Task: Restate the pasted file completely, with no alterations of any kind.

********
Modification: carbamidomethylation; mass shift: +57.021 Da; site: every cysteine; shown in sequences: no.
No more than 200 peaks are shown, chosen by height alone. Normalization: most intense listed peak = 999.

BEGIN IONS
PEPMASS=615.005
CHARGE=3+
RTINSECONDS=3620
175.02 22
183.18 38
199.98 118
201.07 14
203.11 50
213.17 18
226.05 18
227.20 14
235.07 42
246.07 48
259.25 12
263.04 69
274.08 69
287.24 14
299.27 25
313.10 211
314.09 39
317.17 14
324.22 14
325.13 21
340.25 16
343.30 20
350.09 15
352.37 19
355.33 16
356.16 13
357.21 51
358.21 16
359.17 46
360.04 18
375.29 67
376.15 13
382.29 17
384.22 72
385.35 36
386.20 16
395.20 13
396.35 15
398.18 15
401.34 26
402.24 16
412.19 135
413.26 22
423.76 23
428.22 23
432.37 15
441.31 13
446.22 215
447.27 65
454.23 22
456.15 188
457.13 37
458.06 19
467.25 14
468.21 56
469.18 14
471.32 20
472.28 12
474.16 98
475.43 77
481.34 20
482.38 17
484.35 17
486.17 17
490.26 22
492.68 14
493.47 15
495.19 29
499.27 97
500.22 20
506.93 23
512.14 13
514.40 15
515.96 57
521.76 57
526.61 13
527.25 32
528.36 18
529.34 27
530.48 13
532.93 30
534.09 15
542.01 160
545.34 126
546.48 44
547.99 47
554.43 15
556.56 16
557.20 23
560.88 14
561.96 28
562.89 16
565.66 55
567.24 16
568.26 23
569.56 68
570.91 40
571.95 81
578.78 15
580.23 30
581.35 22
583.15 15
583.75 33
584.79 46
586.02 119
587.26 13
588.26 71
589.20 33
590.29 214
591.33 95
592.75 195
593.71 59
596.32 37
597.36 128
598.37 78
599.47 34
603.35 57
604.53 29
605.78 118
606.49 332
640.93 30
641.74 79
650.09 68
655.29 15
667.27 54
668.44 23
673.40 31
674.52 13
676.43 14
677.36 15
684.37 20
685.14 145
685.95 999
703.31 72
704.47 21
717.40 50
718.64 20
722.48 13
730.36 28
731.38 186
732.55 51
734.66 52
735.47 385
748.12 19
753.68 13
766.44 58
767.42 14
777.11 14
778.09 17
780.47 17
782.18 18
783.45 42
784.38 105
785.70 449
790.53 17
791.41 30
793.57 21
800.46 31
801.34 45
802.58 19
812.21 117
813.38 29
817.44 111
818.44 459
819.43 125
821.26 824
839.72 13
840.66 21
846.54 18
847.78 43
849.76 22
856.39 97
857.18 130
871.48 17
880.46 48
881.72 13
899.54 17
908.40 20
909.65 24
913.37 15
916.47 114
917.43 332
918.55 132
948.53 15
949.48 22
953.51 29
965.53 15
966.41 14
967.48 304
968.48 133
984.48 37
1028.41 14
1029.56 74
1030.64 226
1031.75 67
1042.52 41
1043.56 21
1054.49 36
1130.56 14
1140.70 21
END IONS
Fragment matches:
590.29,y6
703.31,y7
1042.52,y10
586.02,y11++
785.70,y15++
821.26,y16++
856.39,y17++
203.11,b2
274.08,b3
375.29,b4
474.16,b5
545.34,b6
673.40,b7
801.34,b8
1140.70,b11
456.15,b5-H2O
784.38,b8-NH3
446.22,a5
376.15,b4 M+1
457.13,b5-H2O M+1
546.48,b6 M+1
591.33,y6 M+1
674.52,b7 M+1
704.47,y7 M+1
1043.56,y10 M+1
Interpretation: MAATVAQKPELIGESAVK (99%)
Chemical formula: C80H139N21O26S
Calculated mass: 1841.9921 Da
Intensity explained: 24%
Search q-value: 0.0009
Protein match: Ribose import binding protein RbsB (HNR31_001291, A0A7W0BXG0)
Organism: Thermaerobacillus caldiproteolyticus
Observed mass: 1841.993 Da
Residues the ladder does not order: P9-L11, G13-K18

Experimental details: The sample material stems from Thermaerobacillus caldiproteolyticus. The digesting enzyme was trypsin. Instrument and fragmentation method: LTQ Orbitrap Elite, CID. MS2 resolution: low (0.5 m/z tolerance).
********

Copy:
Modification: carbamidomethylation; mass shift: +57.021 Da; site: every cysteine; shown in sequences: no.
No more than 200 peaks are shown, chosen by height alone. Normalization: most intense listed peak = 999.

BEGIN IONS
PEPMASS=615.005
CHARGE=3+
RTINSECONDS=3620
175.02 22
183.18 38
199.98 118
201.07 14
203.11 50
213.17 18
226.05 18
227.20 14
235.07 42
246.07 48
259.25 12
263.04 69
274.08 69
287.24 14
299.27 25
313.10 211
314.09 39
317.17 14
324.22 14
325.13 21
340.25 16
343.30 20
350.09 15
352.37 19
355.33 16
356.16 13
357.21 51
358.21 16
359.17 46
360.04 18
375.29 67
376.15 13
382.29 17
384.22 72
385.35 36
386.20 16
395.20 13
396.35 15
398.18 15
401.34 26
402.24 16
412.19 135
413.26 22
423.76 23
428.22 23
432.37 15
441.31 13
446.22 215
447.27 65
454.23 22
456.15 188
457.13 37
458.06 19
467.25 14
468.21 56
469.18 14
471.32 20
472.28 12
474.16 98
475.43 77
481.34 20
482.38 17
484.35 17
486.17 17
490.26 22
492.68 14
493.47 15
495.19 29
499.27 97
500.22 20
506.93 23
512.14 13
514.40 15
515.96 57
521.76 57
526.61 13
527.25 32
528.36 18
529.34 27
530.48 13
532.93 30
534.09 15
542.01 160
545.34 126
546.48 44
547.99 47
554.43 15
556.56 16
557.20 23
560.88 14
561.96 28
562.89 16
565.66 55
567.24 16
568.26 23
569.56 68
570.91 40
571.95 81
578.78 15
580.23 30
581.35 22
583.15 15
583.75 33
584.79 46
586.02 119
587.26 13
588.26 71
589.20 33
590.29 214
591.33 95
592.75 195
593.71 59
596.32 37
597.36 128
598.37 78
599.47 34
603.35 57
604.53 29
605.78 118
606.49 332
640.93 30
641.74 79
650.09 68
655.29 15
667.27 54
668.44 23
673.40 31
674.52 13
676.43 14
677.36 15
684.37 20
685.14 145
685.95 999
703.31 72
704.47 21
717.40 50
718.64 20
722.48 13
730.36 28
731.38 186
732.55 51
734.66 52
735.47 385
748.12 19
753.68 13
766.44 58
767.42 14
777.11 14
778.09 17
780.47 17
782.18 18
783.45 42
784.38 105
785.70 449
790.53 17
791.41 30
793.57 21
800.46 31
801.34 45
802.58 19
812.21 117
813.38 29
817.44 111
818.44 459
819.43 125
821.26 824
839.72 13
840.66 21
846.54 18
847.78 43
849.76 22
856.39 97
857.18 130
871.48 17
880.46 48
881.72 13
899.54 17
908.40 20
909.65 24
913.37 15
916.47 114
917.43 332
918.55 132
948.53 15
949.48 22
953.51 29
965.53 15
966.41 14
967.48 304
968.48 133
984.48 37
1028.41 14
1029.56 74
1030.64 226
1031.75 67
1042.52 41
1043.56 21
1054.49 36
1130.56 14
1140.70 21
END IONS
Fragment matches:
590.29,y6
703.31,y7
1042.52,y10
586.02,y11++
785.70,y15++
821.26,y16++
856.39,y17++
203.11,b2
274.08,b3
375.29,b4
474.16,b5
545.34,b6
673.40,b7
801.34,b8
1140.70,b11
456.15,b5-H2O
784.38,b8-NH3
446.22,a5
376.15,b4 M+1
457.13,b5-H2O M+1
546.48,b6 M+1
591.33,y6 M+1
674.52,b7 M+1
704.47,y7 M+1
1043.56,y10 M+1
Interpretation: MAATVAQKPELIGESAVK (99%)
Chemical formula: C80H139N21O26S
Calculated mass: 1841.9921 Da
Intensity explained: 24%
Search q-value: 0.0009
Protein match: Ribose import binding protein RbsB (HNR31_001291, A0A7W0BXG0)
Organism: Thermaerobacillus caldiproteolyticus
Observed mass: 1841.993 Da
Residues the ladder does not order: P9-L11, G13-K18

Experimental details: The sample material stems from Thermaerobacillus caldiproteolyticus. The digesting enzyme was trypsin. Instrument and fragmentation method: LTQ Orbitrap Elite, CID. MS2 resolution: low (0.5 m/z tolerance).